Our 18 months daughter has phases of extreme pain that we attribute to teething. The doctor advised painkillers, which we give her when we can. She indeed has molars coming out and tends to touch her mouth, but the crises are so intense that we are wondering if this can be caused by teething only.

In these crises (which usually last 30m~2h) she:

  • Screams very loud, face all red
  • Won't sit or stand, will roll on the floor arching herself convulsively
  • Sometimes bangs her head against or kicks walls and furniture while on the floor
  • Cannot be calmed by anything (even things she's usually very interested in)
  • Doesn't have any fever, doesn't vomit

We know that there is pain, because this sometimes wakes her up at night. This is very different from when she's crabby or frustrated by something, we can tell by the intensity and the duration of the crises.

Most people we know either say things like "teething can make them quite crabby" but this doesn't describe what our daughter is experiencing. I'm sure the pain caused by teething varies a lot from child to child, and same goes for how they manifest it.

So my question is: do you know if crises like these can be explained by teething only?

  • Do frozen teething toys help at all? Does the crying stop within 10-15 minutes of administering tylenol consistently?
    – Joe
    Commented Oct 26, 2015 at 21:21
  • We've had cases where paracetamol did not seem to do much. The recommended doses might be lower in Europe than they are in the US, though.
    – tom
    Commented Oct 27, 2015 at 11:01

1 Answer 1


It's hard to say that's it's only teething pain, as that's an evaluation your physician would have to make. However, it is definitely possible that this is just the reaction to teething pain.

An 18-month-old doesn't have much exposure to pain in general, and when they're cutting teeth the pain can be both intense or enduring. It can interrupt their normal rest times (naps, sleep), which can further lower their tolerance. The combination of low exposure and low tolerance can make your child very unhappy and uncomfortable.

People will likely describe the child as "crabby". When it comes to parenting, it seems common for people to underplay the difficulties parents face. If we're going to be realistic, teething pain is probably the most pain an average infant will face, barring accidents. The closest my oldest came to similar pain was from a set of intramuscular immunization shots, but even that discomfort was temporary and tolerable.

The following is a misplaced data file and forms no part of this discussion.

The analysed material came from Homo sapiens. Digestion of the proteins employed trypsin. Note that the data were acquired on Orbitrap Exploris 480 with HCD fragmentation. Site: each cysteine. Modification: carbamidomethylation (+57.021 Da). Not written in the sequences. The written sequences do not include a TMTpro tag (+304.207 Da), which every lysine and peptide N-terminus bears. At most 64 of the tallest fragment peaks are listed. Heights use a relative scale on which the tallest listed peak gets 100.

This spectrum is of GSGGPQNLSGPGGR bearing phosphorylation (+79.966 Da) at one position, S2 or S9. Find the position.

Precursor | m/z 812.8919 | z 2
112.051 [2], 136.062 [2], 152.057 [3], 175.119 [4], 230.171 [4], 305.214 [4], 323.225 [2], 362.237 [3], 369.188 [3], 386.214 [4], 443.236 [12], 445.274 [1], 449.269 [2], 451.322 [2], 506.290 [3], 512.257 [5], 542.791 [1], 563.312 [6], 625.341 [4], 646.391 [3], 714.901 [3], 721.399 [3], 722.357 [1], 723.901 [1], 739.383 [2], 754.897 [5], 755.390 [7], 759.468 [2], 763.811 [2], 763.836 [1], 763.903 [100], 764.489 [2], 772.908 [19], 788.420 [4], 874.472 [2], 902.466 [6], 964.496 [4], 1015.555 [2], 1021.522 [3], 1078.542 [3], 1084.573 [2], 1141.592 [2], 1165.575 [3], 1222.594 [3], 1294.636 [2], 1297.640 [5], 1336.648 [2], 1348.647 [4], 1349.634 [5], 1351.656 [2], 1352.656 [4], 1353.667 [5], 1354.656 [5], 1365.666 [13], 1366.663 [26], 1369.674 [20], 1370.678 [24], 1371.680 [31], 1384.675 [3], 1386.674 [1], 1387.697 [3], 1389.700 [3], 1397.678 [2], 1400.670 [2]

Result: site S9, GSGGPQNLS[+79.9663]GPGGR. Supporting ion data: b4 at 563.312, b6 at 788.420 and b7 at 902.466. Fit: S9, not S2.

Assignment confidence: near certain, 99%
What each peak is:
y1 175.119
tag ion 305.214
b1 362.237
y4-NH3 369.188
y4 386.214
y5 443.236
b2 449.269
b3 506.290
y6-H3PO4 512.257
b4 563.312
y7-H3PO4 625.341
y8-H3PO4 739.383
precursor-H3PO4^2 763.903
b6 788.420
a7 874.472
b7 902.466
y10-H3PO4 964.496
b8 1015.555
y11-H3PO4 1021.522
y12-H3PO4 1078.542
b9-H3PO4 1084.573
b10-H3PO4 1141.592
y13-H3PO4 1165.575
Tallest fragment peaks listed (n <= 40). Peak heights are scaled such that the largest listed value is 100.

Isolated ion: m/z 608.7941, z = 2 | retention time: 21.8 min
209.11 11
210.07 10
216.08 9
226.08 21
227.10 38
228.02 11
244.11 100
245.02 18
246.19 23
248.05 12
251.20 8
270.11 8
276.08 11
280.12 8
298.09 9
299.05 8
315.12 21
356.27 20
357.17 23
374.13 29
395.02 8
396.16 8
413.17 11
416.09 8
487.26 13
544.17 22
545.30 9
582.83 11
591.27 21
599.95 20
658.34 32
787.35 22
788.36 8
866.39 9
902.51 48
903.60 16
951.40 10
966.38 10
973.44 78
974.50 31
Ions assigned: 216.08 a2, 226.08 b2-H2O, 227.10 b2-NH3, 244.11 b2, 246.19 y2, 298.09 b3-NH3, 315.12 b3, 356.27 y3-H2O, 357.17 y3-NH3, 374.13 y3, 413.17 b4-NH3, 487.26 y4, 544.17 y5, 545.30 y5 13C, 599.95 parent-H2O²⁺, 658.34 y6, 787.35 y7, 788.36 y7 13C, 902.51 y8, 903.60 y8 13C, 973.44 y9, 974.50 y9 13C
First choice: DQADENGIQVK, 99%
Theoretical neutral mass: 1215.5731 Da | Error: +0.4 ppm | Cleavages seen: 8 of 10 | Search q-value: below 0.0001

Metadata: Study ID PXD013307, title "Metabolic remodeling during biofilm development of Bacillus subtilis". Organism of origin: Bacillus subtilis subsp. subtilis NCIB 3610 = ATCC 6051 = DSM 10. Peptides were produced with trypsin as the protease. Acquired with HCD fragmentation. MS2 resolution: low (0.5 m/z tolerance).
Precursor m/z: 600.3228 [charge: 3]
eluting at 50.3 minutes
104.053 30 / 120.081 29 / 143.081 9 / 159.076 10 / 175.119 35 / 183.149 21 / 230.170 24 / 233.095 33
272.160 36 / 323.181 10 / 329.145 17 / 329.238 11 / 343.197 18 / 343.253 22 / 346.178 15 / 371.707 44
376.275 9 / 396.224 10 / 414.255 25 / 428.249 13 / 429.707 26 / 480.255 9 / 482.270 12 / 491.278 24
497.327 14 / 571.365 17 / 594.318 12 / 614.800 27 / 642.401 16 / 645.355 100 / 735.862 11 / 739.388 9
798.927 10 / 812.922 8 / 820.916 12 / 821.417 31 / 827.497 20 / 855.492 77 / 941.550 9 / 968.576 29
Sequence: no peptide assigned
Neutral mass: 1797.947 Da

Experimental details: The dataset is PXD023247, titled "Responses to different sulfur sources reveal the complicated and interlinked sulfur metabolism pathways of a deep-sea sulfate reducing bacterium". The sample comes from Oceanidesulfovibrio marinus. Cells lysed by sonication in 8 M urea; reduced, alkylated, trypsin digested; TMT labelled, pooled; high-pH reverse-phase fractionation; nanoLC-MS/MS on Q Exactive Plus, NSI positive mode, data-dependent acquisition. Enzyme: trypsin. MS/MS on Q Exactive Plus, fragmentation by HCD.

To help deal with the pain, there are some more methods mentioned here that I would recommend: https://parenting.stackexchange.com/a/4714/11394

We had success with putting wet washcloths inside of plastic bags (like Ziploc), and freezing them, and also cold carrots. We also used infant Orajel when the discomfort was the worst.

If these methods help at all, then it is most likely just teething pain.

Another strategy is to provide the child some sugar water (sucrose water) for pain relief. This worked well for us sometimes. Other times we still had to use Tylenol (acetaminophen). On bad days, we'd usually end with a dose of Tylenol before bed to help sleeping be more successful. When an infant/toddlers awakens from pain in the middle of the night, they can be inconsolable and unwilling to accept anything to help pain relief.

Sugar water and Tylenol could also alleviate other pain, so they wouldn't help narrow down whether or not this is teething pain.

Another side-effect of teething pain could be hunger. If the child is uncomfortable while eating, they may eat less, and then end up hungry and uncomfortable, which could compound their pain. We tried focusing on cold-serve foods to help alleviate the pain and ensuring our son ate enough. (For us, there were times when it was evident he wasn't eating because of the pain, even though he was hungry.)

If you're truly concerned, make sure you're checking in with your child's physician, especially if you plan on using medicine regularly. You may not need an actual appointment, but just to give a call in. Our pediatrician was okay with it, and provided us a dosage for the Tylenol that was specific to our child. It was a lower dose than the minimum showed on the bottle. (In fact, the bottle should say to consult a physician for children under 2). They provided us this information over the phone.

  • I highly doubt innoculations are even within an order of magnitude of teething pain. They're very short, sharp pains, which we're quite able to get over. Teething is long term pain - and I suspect even is stronger at its peak than the peak innoculation pain - but more importantly is a major stress-inducer. The pain I'd compare teething to would be falling and hitting their head on a table corner, which is the worst pain I think my kids ever managed (though certainly some break bones/etc.)
    – Joe
    Commented Oct 26, 2015 at 21:19
  • 1
    @Joe Some of those deep-muscle shots bothered my oldest for days. He was so uncomfortable and and sensitive that it made carrying him and changing him difficult. It's the closest comparison we experienced. He bumped his head a lot, but after the initial cry he never seemed bothered by it, even if there were a bruise or swelling. I will say that my youngest seemed to be largely unaffected by those same shots, so results may very.
    – user11394
    Commented Oct 26, 2015 at 21:24
  • Thanks. We will try using a gum gel and see if that helps.
    – tom
    Commented Oct 27, 2015 at 11:03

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